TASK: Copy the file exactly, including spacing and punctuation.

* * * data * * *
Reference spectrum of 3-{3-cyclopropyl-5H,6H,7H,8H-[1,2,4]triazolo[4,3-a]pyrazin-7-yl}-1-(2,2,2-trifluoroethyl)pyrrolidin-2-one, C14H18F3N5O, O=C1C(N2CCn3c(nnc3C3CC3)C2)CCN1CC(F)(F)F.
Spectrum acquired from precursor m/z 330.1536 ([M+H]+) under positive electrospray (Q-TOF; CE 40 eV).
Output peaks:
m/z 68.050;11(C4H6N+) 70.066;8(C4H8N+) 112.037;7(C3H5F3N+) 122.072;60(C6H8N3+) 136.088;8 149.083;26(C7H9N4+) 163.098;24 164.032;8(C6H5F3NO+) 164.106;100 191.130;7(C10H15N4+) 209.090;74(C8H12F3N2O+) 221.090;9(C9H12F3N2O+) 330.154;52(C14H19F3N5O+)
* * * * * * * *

Reference spectrum of 3-{3-cyclopropyl-5H,6H,7H,8H-[1,2,4]triazolo[4,3-a]pyrazin-7-yl}-1-(2,2,2-trifluoroethyl)pyrrolidin-2-one, C14H18F3N5O, O=C1C(N2CCn3c(nnc3C3CC3)C2)CCN1CC(F)(F)F.
Spectrum acquired from precursor m/z 330.1536 ([M+H]+) under positive electrospray (Q-TOF; CE 40 eV).
Output peaks:
m/z 68.050;11(C4H6N+) 70.066;8(C4H8N+) 112.037;7(C3H5F3N+) 122.072;60(C6H8N3+) 136.088;8 149.083;26(C7H9N4+) 163.098;24 164.032;8(C6H5F3NO+) 164.106;100 191.130;7(C10H15N4+) 209.090;74(C8H12F3N2O+) 221.090;9(C9H12F3N2O+) 330.154;52(C14H19F3N5O+)